As noted in the immediate aftermath of the news that Saints had learned late last night that fullback Michael Burton had tested positive for COVID-19, the contact-tracing process identified three people who required further testing, etc. The Saints identified on their own four others who were sitting close enough to Burton on the flight to Detroit that the Proximity Recording Device should have recorded their proximity to Burton. It should have, but it didn’t.

It’s important for the league to be willing to take a hard look at its protocols on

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Grindr flaw allowed hijacking accounts with just an email address

A Grindr vulnerability allowed anyone who knows a user’s email address to easily reset their password and hijack their account. All a bad actor needed to do was type in a user’s email address in the password reset page and then pop open the dev tools to get the reset token. By adding that token to the end of the password reset URL, they won’t even need to access the victim’s inbox — that’s the exact link sent to the user’s email anyway. It loads the page where they can input a new password, giving them a way to ultimately take over the victim’s account.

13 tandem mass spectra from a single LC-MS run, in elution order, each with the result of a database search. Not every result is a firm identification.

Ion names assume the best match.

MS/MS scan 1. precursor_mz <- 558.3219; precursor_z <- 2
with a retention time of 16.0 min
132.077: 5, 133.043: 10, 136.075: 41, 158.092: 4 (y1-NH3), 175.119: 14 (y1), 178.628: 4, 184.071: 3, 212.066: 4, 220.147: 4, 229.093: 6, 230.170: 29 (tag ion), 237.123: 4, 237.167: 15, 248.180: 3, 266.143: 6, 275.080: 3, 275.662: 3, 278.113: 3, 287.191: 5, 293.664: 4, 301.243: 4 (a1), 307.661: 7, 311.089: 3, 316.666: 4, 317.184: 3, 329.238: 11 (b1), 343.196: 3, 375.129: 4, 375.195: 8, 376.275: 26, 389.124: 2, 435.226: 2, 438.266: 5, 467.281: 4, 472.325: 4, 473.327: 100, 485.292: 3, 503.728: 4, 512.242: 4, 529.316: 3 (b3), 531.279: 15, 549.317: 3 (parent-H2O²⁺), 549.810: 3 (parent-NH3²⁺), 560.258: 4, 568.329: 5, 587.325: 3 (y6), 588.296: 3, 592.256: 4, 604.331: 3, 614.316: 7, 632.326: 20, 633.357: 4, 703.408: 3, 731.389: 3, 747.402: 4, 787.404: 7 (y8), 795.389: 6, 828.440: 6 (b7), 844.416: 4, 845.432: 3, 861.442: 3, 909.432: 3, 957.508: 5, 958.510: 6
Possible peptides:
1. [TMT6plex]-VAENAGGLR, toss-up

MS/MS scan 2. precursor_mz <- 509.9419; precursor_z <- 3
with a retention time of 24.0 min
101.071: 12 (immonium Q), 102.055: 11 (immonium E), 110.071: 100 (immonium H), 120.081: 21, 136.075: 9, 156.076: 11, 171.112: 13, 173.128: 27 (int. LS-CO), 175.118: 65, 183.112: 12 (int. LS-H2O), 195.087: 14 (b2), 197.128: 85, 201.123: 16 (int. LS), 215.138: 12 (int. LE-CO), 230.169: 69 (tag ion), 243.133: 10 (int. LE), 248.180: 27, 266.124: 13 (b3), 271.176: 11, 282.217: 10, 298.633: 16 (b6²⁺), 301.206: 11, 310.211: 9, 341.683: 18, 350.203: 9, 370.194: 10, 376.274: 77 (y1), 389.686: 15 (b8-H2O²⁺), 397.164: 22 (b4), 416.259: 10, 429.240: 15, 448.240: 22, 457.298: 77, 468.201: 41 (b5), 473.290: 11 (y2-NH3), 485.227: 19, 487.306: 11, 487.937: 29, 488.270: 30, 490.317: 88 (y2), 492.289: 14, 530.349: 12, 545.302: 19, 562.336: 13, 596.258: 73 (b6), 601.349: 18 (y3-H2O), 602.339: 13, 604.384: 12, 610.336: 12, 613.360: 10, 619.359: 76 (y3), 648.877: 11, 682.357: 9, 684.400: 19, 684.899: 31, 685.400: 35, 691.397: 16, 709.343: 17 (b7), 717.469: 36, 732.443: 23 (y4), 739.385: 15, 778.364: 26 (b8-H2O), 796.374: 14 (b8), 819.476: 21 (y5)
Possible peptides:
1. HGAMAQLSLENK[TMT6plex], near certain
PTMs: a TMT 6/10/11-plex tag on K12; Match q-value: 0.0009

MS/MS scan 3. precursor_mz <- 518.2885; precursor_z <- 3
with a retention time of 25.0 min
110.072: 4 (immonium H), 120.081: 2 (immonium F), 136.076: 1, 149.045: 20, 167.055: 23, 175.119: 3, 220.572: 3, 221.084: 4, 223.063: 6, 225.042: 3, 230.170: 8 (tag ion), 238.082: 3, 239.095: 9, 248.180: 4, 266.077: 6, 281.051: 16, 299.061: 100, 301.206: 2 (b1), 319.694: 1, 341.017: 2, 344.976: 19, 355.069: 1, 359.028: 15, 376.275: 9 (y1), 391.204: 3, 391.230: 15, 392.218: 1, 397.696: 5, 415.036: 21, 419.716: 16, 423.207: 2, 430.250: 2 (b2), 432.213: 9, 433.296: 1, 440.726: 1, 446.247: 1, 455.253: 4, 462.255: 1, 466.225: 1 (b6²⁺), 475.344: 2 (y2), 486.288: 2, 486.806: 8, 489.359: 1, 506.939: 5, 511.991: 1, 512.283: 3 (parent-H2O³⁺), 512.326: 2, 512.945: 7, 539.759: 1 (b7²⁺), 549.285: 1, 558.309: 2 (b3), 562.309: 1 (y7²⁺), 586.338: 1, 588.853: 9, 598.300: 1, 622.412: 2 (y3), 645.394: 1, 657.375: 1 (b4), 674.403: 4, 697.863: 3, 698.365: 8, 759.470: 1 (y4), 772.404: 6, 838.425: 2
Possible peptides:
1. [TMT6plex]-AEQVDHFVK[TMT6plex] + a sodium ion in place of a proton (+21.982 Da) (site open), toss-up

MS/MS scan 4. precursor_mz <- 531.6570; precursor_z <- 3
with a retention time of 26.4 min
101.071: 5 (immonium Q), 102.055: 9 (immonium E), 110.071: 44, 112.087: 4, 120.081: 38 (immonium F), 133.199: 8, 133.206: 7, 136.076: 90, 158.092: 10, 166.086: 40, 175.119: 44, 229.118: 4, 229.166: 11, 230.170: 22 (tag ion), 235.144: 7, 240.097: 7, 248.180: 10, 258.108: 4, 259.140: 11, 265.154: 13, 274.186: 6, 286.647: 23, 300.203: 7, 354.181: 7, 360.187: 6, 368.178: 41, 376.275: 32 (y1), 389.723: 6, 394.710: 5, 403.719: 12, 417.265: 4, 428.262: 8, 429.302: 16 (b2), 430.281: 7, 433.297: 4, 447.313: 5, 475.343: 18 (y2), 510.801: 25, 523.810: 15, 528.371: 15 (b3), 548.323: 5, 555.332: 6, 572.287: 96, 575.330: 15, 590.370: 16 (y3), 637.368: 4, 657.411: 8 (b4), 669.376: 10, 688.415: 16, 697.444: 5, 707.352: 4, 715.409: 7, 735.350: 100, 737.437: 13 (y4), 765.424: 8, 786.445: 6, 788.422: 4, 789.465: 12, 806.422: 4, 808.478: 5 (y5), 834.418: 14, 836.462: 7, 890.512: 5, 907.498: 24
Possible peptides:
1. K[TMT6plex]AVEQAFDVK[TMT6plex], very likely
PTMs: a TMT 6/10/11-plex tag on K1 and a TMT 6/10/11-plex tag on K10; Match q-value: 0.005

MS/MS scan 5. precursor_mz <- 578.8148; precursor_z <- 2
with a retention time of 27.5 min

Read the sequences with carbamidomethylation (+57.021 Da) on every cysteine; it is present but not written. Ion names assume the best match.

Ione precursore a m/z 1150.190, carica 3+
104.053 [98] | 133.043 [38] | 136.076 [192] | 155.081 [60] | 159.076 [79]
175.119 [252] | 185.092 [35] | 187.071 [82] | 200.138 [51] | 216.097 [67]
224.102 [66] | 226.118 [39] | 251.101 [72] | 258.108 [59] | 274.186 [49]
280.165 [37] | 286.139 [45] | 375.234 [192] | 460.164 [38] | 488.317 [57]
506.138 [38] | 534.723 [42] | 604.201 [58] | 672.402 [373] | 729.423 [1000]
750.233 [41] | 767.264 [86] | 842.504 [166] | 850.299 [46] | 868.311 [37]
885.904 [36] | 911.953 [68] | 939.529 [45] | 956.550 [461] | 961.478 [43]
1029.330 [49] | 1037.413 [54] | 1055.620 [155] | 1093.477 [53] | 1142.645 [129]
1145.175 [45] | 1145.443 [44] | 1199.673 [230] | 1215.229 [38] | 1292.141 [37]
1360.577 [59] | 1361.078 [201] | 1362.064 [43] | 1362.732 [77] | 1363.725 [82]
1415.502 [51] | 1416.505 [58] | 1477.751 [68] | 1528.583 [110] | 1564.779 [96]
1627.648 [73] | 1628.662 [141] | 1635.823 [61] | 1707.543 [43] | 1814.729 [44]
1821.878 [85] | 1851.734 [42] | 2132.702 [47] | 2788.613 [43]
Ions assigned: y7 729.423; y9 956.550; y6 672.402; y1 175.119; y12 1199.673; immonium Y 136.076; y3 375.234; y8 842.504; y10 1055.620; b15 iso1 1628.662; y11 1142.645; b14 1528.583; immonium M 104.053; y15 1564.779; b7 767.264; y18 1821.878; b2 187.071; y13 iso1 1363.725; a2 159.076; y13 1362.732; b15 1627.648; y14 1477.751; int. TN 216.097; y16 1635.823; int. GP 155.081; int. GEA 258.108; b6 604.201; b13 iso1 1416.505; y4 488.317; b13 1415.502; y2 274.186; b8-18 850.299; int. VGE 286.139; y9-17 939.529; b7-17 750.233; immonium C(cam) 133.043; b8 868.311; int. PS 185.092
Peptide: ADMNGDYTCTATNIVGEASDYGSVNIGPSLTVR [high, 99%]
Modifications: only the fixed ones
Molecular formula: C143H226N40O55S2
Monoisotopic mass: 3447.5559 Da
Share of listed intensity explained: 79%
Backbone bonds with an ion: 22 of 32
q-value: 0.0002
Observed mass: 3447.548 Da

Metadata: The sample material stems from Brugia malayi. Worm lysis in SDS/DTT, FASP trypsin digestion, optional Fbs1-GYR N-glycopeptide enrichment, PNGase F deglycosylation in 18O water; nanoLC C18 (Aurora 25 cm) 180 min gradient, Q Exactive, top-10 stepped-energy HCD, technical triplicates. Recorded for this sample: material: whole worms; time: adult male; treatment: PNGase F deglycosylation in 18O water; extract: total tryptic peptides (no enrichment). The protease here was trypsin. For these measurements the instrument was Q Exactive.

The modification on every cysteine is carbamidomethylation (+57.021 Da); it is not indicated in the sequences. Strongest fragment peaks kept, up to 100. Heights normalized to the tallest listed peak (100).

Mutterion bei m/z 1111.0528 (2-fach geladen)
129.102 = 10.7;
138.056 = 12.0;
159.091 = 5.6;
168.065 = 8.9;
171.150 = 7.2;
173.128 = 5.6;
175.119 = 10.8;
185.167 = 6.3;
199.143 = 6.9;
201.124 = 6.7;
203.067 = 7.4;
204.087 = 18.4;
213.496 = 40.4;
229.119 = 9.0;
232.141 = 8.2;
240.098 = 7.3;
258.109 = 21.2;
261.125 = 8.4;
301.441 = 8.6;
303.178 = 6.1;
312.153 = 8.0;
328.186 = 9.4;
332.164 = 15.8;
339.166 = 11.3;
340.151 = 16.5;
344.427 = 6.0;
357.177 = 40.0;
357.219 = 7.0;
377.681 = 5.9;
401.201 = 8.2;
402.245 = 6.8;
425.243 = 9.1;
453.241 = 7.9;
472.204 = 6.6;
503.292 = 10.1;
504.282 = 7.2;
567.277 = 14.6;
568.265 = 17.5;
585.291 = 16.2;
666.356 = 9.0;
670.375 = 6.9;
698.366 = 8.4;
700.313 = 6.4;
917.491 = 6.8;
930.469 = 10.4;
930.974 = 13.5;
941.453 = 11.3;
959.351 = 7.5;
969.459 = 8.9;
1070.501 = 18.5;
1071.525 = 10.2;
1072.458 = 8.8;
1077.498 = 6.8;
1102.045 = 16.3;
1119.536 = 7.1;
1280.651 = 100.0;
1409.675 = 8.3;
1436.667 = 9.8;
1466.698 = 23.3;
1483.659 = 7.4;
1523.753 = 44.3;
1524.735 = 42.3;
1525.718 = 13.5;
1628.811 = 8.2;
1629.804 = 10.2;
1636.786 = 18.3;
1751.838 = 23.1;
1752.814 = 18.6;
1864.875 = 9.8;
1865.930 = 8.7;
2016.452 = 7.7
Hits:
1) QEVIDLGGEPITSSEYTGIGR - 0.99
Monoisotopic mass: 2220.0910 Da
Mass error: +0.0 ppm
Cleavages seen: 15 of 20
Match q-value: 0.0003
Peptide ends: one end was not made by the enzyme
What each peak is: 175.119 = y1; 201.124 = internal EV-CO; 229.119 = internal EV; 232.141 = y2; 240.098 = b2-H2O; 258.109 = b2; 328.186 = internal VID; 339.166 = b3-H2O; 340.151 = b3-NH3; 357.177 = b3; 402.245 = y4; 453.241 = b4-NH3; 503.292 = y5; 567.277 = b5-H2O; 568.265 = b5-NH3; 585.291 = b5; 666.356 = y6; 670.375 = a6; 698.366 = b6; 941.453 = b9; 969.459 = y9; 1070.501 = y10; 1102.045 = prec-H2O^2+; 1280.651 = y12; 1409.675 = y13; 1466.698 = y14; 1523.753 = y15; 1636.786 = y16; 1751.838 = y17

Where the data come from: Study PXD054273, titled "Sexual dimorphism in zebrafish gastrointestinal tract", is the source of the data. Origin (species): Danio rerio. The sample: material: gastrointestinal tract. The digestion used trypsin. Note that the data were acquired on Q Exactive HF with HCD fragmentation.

BERLIN, GERMANY - APRIL 22: The logo of the dating app for gay and bisexual men Grindr is shown on the display of a smartphone on April 22, 2020 in Berlin, Germany. (Photo by Thomas Trutschel/Photothek via Getty Images)


BERLIN, GERMANY – APRIL 22: The logo of the dating app for gay and bisexual men Grindr is shown on the display of a smartphone on April 22, 2020 in Berlin, Germany. (Photo by Thomas Trutschel/Photothek via Getty Images)

A French security researcher named Wassime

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A security flaw in Grindr let anyone easily hijack user accounts

Grindr, one of the world’s largest dating and social networking apps for gay, bi, trans, and queer people, has fixed a security vulnerability that allowed anyone to hijack and take control of any user’s account using only their email address.

Wassime Bouimadaghene, a French security researcher, found the vulnerability and reported the issue to Grindr. When he didn’t hear back, Bouimadaghene shared details of the vulnerability with security expert Troy Hunt to help.

The vulnerability was fixed a short time later.

Hunt tested and confirmed the vulnerability with help from a test account set up by Scott Helme, and shared his findings with TechCrunch.